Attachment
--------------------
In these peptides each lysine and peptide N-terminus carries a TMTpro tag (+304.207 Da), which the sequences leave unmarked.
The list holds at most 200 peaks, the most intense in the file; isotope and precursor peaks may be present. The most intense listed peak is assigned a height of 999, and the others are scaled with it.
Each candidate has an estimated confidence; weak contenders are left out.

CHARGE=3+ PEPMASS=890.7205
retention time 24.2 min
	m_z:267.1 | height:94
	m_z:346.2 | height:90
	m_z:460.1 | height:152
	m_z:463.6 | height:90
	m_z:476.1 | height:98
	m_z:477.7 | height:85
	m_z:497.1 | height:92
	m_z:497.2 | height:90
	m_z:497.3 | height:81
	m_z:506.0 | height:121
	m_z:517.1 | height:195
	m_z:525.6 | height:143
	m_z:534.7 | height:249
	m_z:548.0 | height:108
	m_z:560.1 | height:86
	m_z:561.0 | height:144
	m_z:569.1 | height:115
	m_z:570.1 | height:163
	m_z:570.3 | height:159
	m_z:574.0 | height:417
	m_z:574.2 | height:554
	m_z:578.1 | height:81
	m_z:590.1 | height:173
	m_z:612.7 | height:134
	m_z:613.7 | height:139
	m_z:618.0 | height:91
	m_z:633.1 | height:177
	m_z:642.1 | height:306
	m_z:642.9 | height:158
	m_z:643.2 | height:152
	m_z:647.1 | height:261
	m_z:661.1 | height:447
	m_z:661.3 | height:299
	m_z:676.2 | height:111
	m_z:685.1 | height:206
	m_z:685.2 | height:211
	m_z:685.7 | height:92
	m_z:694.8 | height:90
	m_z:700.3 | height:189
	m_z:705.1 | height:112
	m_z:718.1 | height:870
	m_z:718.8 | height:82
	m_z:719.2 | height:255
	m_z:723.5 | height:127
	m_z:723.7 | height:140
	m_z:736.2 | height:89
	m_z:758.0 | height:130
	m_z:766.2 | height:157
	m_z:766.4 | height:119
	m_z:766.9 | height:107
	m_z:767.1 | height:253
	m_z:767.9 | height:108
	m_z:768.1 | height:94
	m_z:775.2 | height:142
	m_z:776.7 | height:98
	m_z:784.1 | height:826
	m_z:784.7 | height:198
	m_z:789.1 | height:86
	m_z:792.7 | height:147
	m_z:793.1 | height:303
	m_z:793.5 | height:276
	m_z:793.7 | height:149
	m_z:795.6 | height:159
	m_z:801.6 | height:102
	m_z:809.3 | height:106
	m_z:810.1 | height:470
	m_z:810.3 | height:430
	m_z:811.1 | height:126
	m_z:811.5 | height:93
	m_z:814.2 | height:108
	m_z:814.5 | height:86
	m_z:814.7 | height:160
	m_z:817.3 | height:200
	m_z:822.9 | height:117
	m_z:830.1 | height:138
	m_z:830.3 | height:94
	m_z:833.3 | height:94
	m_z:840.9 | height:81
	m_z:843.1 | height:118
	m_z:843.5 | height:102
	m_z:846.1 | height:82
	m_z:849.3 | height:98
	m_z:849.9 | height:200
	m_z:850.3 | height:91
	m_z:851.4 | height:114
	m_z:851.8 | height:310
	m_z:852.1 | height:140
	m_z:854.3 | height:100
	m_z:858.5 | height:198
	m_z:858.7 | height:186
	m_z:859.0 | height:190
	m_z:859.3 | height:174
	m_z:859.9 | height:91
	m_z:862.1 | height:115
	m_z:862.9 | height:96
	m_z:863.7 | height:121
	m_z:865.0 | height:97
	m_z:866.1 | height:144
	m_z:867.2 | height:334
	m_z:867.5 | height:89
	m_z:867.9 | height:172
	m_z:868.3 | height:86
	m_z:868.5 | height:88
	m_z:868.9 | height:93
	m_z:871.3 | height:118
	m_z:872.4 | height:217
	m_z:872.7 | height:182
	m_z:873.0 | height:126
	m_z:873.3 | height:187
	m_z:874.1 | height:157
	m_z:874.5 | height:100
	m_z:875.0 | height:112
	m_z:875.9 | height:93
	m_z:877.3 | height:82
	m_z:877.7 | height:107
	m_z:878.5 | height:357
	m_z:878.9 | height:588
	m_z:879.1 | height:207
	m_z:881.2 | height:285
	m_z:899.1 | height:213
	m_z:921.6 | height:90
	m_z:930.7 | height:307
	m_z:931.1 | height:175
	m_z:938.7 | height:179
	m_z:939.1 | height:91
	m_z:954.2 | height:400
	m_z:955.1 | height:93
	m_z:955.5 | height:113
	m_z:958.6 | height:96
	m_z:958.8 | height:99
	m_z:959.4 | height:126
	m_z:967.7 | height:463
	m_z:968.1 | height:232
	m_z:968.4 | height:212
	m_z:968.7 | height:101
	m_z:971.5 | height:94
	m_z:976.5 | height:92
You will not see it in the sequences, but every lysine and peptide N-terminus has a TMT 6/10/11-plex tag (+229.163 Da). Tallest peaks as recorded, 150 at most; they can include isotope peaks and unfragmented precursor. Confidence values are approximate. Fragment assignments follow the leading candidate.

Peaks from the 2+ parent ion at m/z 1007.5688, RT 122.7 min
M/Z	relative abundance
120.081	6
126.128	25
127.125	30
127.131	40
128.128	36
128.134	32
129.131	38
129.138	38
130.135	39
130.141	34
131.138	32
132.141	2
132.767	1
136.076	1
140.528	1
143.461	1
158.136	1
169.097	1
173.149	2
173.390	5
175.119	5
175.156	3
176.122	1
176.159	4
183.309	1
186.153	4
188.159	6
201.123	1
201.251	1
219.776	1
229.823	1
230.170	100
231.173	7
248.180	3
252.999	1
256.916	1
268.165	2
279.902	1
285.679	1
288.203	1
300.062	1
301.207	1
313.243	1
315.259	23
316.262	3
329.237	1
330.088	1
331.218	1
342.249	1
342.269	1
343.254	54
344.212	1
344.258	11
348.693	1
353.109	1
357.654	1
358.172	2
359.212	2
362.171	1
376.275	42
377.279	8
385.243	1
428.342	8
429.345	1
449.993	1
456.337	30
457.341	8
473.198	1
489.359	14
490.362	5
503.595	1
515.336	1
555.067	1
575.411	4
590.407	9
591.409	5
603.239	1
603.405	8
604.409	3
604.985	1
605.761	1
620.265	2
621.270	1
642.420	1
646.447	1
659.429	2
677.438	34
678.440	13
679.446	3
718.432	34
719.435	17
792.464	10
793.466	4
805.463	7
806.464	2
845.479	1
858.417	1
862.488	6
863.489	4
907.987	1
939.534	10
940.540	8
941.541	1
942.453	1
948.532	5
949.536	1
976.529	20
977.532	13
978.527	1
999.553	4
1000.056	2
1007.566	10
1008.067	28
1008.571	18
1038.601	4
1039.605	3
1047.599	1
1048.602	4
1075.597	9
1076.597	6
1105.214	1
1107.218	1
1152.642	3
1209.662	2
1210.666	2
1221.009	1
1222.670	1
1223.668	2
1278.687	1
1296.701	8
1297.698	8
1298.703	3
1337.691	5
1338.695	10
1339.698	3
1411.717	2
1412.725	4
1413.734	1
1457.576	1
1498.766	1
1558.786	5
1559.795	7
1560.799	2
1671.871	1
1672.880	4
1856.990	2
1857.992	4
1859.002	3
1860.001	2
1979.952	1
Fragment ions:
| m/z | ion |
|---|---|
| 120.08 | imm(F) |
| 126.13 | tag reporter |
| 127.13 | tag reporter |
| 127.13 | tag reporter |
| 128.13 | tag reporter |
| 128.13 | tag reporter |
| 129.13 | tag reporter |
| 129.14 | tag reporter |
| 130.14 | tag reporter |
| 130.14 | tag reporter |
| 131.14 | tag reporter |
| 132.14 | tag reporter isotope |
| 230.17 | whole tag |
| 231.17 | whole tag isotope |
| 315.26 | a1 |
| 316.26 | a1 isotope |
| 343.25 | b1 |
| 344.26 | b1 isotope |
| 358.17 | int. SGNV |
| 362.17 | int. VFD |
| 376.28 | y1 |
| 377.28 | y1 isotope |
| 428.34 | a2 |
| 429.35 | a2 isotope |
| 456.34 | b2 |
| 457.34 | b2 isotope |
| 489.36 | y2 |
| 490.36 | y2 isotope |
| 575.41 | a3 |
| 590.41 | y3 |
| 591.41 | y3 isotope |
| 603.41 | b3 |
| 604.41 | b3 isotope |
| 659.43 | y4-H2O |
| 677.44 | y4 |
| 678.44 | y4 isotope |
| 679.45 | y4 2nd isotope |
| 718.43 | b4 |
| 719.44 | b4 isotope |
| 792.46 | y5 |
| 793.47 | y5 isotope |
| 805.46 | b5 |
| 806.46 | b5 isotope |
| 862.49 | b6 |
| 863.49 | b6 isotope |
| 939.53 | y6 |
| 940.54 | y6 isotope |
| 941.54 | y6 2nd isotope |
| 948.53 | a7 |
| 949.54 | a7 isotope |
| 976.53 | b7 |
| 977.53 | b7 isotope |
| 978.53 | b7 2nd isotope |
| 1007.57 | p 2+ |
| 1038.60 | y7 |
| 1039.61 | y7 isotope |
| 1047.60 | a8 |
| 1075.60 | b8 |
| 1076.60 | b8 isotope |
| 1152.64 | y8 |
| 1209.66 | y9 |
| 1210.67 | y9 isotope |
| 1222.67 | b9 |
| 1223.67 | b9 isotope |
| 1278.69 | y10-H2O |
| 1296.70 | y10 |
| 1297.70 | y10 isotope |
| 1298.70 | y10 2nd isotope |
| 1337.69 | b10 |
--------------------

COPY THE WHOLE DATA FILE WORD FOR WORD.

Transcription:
In these peptides each lysine and peptide N-terminus carries a TMTpro tag (+304.207 Da), which the sequences leave unmarked.
The list holds at most 200 peaks, the most intense in the file; isotope and precursor peaks may be present. The most intense listed peak is assigned a height of 999, and the others are scaled with it.
Each candidate has an estimated confidence; weak contenders are left out.

CHARGE=3+ PEPMASS=890.7205
retention time 24.2 min
	m_z:267.1 | height:94
	m_z:346.2 | height:90
	m_z:460.1 | height:152
	m_z:463.6 | height:90
	m_z:476.1 | height:98
	m_z:477.7 | height:85
	m_z:497.1 | height:92
	m_z:497.2 | height:90
	m_z:497.3 | height:81
	m_z:506.0 | height:121
	m_z:517.1 | height:195
	m_z:525.6 | height:143
	m_z:534.7 | height:249
	m_z:548.0 | height:108
	m_z:560.1 | height:86
	m_z:561.0 | height:144
	m_z:569.1 | height:115
	m_z:570.1 | height:163
	m_z:570.3 | height:159
	m_z:574.0 | height:417
	m_z:574.2 | height:554
	m_z:578.1 | height:81
	m_z:590.1 | height:173
	m_z:612.7 | height:134
	m_z:613.7 | height:139
	m_z:618.0 | height:91
	m_z:633.1 | height:177
	m_z:642.1 | height:306
	m_z:642.9 | height:158
	m_z:643.2 | height:152
	m_z:647.1 | height:261
	m_z:661.1 | height:447
	m_z:661.3 | height:299
	m_z:676.2 | height:111
	m_z:685.1 | height:206
	m_z:685.2 | height:211
	m_z:685.7 | height:92
	m_z:694.8 | height:90
	m_z:700.3 | height:189
	m_z:705.1 | height:112
	m_z:718.1 | height:870
	m_z:718.8 | height:82
	m_z:719.2 | height:255
	m_z:723.5 | height:127
	m_z:723.7 | height:140
	m_z:736.2 | height:89
	m_z:758.0 | height:130
	m_z:766.2 | height:157
	m_z:766.4 | height:119
	m_z:766.9 | height:107
	m_z:767.1 | height:253
	m_z:767.9 | height:108
	m_z:768.1 | height:94
	m_z:775.2 | height:142
	m_z:776.7 | height:98
	m_z:784.1 | height:826
	m_z:784.7 | height:198
	m_z:789.1 | height:86
	m_z:792.7 | height:147
	m_z:793.1 | height:303
	m_z:793.5 | height:276
	m_z:793.7 | height:149
	m_z:795.6 | height:159
	m_z:801.6 | height:102
	m_z:809.3 | height:106
	m_z:810.1 | height:470
	m_z:810.3 | height:430
	m_z:811.1 | height:126
	m_z:811.5 | height:93
	m_z:814.2 | height:108
	m_z:814.5 | height:86
	m_z:814.7 | height:160
	m_z:817.3 | height:200
	m_z:822.9 | height:117
	m_z:830.1 | height:138
	m_z:830.3 | height:94
	m_z:833.3 | height:94
	m_z:840.9 | height:81
	m_z:843.1 | height:118
	m_z:843.5 | height:102
	m_z:846.1 | height:82
	m_z:849.3 | height:98
	m_z:849.9 | height:200
	m_z:850.3 | height:91
	m_z:851.4 | height:114
	m_z:851.8 | height:310
	m_z:852.1 | height:140
	m_z:854.3 | height:100
	m_z:858.5 | height:198
	m_z:858.7 | height:186
	m_z:859.0 | height:190
	m_z:859.3 | height:174
	m_z:859.9 | height:91
	m_z:862.1 | height:115
	m_z:862.9 | height:96
	m_z:863.7 | height:121
	m_z:865.0 | height:97
	m_z:866.1 | height:144
	m_z:867.2 | height:334
	m_z:867.5 | height:89
	m_z:867.9 | height:172
	m_z:868.3 | height:86
	m_z:868.5 | height:88
	m_z:868.9 | height:93
	m_z:871.3 | height:118
	m_z:872.4 | height:217
	m_z:872.7 | height:182
	m_z:873.0 | height:126
	m_z:873.3 | height:187
	m_z:874.1 | height:157
	m_z:874.5 | height:100
	m_z:875.0 | height:112
	m_z:875.9 | height:93
	m_z:877.3 | height:82
	m_z:877.7 | height:107
	m_z:878.5 | height:357
	m_z:878.9 | height:588
	m_z:879.1 | height:207
	m_z:881.2 | height:285
	m_z:899.1 | height:213
	m_z:921.6 | height:90
	m_z:930.7 | height:307
	m_z:931.1 | height:175
	m_z:938.7 | height:179
	m_z:939.1 | height:91
	m_z:954.2 | height:400
	m_z:955.1 | height:93
	m_z:955.5 | height:113
	m_z:958.6 | height:96
	m_z:958.8 | height:99
	m_z:959.4 | height:126
	m_z:967.7 | height:463
	m_z:968.1 | height:232
	m_z:968.4 | height:212
	m_z:968.7 | height:101
	m_z:971.5 | height:94
	m_z:976.5 | height:92
You will not see it in the sequences, but every lysine and peptide N-terminus has a TMT 6/10/11-plex tag (+229.163 Da). Tallest peaks as recorded, 150 at most; they can include isotope peaks and unfragmented precursor. Confidence values are approximate. Fragment assignments follow the leading candidate.

Peaks from the 2+ parent ion at m/z 1007.5688, RT 122.7 min
M/Z	relative abundance
120.081	6
126.128	25
127.125	30
127.131	40
128.128	36
128.134	32
129.131	38
129.138	38
130.135	39
130.141	34
131.138	32
132.141	2
132.767	1
136.076	1
140.528	1
143.461	1
158.136	1
169.097	1
173.149	2
173.390	5
175.119	5
175.156	3
176.122	1
176.159	4
183.309	1
186.153	4
188.159	6
201.123	1
201.251	1
219.776	1
229.823	1
230.170	100
231.173	7
248.180	3
252.999	1
256.916	1
268.165	2
279.902	1
285.679	1
288.203	1
300.062	1
301.207	1
313.243	1
315.259	23
316.262	3
329.237	1
330.088	1
331.218	1
342.249	1
342.269	1
343.254	54
344.212	1
344.258	11
348.693	1
353.109	1
357.654	1
358.172	2
359.212	2
362.171	1
376.275	42
377.279	8
385.243	1
428.342	8
429.345	1
449.993	1
456.337	30
457.341	8
473.198	1
489.359	14
490.362	5
503.595	1
515.336	1
555.067	1
575.411	4
590.407	9
591.409	5
603.239	1
603.405	8
604.409	3
604.985	1
605.761	1
620.265	2
621.270	1
642.420	1
646.447	1
659.429	2
677.438	34
678.440	13
679.446	3
718.432	34
719.435	17
792.464	10
793.466	4
805.463	7
806.464	2
845.479	1
858.417	1
862.488	6
863.489	4
907.987	1
939.534	10
940.540	8
941.541	1
942.453	1
948.532	5
949.536	1
976.529	20
977.532	13
978.527	1
999.553	4
1000.056	2
1007.566	10
1008.067	28
1008.571	18
1038.601	4
1039.605	3
1047.599	1
1048.602	4
1075.597	9
1076.597	6
1105.214	1
1107.218	1
1152.642	3
1209.662	2
1210.666	2
1221.009	1
1222.670	1
1223.668	2
1278.687	1
1296.701	8
1297.698	8
1298.703	3
1337.691	5
1338.695	10
1339.698	3
1411.717	2
1412.725	4
1413.734	1
1457.576	1
1498.766	1
1558.786	5
1559.795	7
1560.799	2
1671.871	1
1672.880	4
1856.990	2
1857.992	4
1859.002	3
1860.001	2
1979.952	1
Fragment ions:
| m/z | ion |
|---|---|
| 120.08 | imm(F) |
| 126.13 | tag reporter |
| 127.13 | tag reporter |
| 127.13 | tag reporter |
| 128.13 | tag reporter |
| 128.13 | tag reporter |
| 129.13 | tag reporter |
| 129.14 | tag reporter |
| 130.14 | tag reporter |
| 130.14 | tag reporter |
| 131.14 | tag reporter |
| 132.14 | tag reporter isotope |
| 230.17 | whole tag |
| 231.17 | whole tag isotope |
| 315.26 | a1 |
| 316.26 | a1 isotope |
| 343.25 | b1 |
| 344.26 | b1 isotope |
| 358.17 | int. SGNV |
| 362.17 | int. VFD |
| 376.28 | y1 |
| 377.28 | y1 isotope |
| 428.34 | a2 |
| 429.35 | a2 isotope |
| 456.34 | b2 |
| 457.34 | b2 isotope |
| 489.36 | y2 |
| 490.36 | y2 isotope |
| 575.41 | a3 |
| 590.41 | y3 |
| 591.41 | y3 isotope |
| 603.41 | b3 |
| 604.41 | b3 isotope |
| 659.43 | y4-H2O |
| 677.44 | y4 |
| 678.44 | y4 isotope |
| 679.45 | y4 2nd isotope |
| 718.43 | b4 |
| 719.44 | b4 isotope |
| 792.46 | y5 |
| 793.47 | y5 isotope |
| 805.46 | b5 |
| 806.46 | b5 isotope |
| 862.49 | b6 |
| 863.49 | b6 isotope |
| 939.53 | y6 |
| 940.54 | y6 isotope |
| 941.54 | y6 2nd isotope |
| 948.53 | a7 |
| 949.54 | a7 isotope |
| 976.53 | b7 |
| 977.53 | b7 isotope |
| 978.53 | b7 2nd isotope |
| 1007.57 | p 2+ |
| 1038.60 | y7 |
| 1039.61 | y7 isotope |
| 1047.60 | a8 |
| 1075.60 | b8 |
| 1076.60 | b8 isotope |
| 1152.64 | y8 |
| 1209.66 | y9 |
| 1210.67 | y9 isotope |
| 1222.67 | b9 |
| 1223.67 | b9 isotope |
| 1278.69 | y10-H2O |
| 1296.70 | y10 |
| 1297.70 | y10 isotope |
| 1298.70 | y10 2nd isotope |
| 1337.69 | b10 |